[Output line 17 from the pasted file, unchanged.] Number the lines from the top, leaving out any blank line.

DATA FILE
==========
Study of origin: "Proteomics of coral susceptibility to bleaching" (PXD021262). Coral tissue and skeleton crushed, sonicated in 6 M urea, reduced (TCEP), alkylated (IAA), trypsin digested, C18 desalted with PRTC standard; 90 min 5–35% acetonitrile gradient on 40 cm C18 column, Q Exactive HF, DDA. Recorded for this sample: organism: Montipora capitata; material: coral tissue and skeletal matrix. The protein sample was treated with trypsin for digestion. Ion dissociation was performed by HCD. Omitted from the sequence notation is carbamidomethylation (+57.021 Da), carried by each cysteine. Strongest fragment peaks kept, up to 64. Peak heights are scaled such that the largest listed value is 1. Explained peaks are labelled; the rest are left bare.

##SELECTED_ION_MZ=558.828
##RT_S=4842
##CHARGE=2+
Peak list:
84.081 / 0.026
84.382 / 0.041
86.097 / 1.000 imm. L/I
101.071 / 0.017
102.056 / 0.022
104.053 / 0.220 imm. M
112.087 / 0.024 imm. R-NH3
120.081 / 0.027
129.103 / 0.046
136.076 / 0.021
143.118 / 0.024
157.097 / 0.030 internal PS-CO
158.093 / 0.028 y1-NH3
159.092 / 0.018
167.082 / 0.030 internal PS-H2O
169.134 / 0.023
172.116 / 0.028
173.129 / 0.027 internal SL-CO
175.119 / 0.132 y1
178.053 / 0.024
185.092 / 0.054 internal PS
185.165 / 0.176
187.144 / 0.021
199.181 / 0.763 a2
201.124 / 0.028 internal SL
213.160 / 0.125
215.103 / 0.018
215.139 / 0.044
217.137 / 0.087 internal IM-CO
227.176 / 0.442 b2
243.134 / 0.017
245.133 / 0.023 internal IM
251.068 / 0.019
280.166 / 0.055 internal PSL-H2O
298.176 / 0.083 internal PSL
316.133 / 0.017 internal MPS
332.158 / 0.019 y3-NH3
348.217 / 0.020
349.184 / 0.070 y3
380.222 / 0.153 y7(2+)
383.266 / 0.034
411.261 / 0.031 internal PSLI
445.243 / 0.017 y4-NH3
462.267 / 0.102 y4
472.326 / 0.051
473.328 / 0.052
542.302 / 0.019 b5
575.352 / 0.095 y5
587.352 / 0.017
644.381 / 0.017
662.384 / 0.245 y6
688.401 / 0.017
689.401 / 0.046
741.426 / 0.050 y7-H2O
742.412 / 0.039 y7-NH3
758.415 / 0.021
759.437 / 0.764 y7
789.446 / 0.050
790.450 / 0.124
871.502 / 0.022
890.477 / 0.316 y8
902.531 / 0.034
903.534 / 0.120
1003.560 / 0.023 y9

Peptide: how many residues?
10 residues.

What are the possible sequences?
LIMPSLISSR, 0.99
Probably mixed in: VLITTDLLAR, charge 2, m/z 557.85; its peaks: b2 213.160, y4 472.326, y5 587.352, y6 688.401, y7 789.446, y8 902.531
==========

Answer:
157.097 / 0.030 internal PS-CO